Page last updated at 20:54 GMT, Thursday, 26 November 2009

US dollar falls to 14-year low against the yen

As the dollar falls, the price of gold is rising

The US dollar has hit a 14-year low against the Japanese yen with low interest rates in the US making the greenback less attractive to investors.

The dollar fell to 86.28 yen in early Thursday trading, it's lowest level since 1995, before recovering to 86.61.

The US has indicated it is unconcerned about the dollar's slide, and will not intervene to strengthen it.

Many traders are swapping dollar holdings for gold as a safer investment in the current economic climate.

The price of gold hit a fresh record high of $1,194.9 per ounce on Thursday, before falling back slightly to $1,182.4.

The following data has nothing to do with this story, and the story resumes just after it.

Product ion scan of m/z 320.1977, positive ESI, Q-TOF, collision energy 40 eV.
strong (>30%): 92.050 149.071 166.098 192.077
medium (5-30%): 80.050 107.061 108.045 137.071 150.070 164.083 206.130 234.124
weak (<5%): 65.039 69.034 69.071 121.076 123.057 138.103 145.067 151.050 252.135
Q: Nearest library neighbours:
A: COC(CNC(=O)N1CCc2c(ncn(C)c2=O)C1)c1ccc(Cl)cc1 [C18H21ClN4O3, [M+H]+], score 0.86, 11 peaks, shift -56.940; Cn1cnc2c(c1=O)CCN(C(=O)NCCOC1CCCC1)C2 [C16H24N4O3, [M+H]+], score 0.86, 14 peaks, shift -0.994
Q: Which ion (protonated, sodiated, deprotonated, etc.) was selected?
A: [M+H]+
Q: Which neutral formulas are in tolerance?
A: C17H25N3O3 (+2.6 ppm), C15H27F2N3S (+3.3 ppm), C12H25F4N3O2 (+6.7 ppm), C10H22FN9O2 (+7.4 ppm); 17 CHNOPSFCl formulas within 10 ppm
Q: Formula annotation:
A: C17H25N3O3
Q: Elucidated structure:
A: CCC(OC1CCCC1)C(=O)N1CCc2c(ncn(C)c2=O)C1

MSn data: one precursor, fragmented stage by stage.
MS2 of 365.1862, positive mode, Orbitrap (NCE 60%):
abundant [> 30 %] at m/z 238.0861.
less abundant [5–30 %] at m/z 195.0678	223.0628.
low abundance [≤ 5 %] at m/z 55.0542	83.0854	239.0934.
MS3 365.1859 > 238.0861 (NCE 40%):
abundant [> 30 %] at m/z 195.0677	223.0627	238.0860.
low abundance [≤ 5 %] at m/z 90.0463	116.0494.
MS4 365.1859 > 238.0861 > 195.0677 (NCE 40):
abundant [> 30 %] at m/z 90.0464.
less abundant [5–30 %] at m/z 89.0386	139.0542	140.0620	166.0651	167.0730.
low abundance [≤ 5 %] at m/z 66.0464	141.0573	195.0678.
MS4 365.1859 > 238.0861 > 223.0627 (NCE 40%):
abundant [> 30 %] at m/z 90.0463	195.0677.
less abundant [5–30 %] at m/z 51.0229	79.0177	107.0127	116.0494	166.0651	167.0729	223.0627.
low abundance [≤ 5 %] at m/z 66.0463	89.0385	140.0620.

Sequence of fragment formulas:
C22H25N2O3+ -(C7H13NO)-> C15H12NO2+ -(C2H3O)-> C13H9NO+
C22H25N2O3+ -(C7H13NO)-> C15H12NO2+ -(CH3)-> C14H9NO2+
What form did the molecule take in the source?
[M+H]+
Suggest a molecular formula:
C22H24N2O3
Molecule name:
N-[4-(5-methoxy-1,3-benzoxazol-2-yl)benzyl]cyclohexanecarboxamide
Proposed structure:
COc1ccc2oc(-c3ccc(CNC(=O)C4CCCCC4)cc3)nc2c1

Close watch

"This yen strengthening is caused by dollar selling rather than yen buying, so this is not something Japan can handle itself," said Yutaka Miura at Mizuho Securities.

"This trend will continue unless the Japanese government takes action, in co-operation with the US."

In the short term at least, analysts said such intervention was unlikely.

Finance Minister Hirohisa Fujii said that he was keeping "close tabs" on the yen and would take "appropriate measures" if exchange rates "moved abnormally".

But his comments did little to ease worries among investors.

"He is finance minister, so of course he should be monitoring foreign exchange closely," said Tsuyoshi Segawa at Mizuho Securities.

The strengthening yen relative to the dollar caused Japanese shares to fall, with the main Nikkei 225 index dragged lower by major exporters, whose products become more expensive in the US as the yen strengthens.

The dollar has also fallen significantly against the pound and the euro this year.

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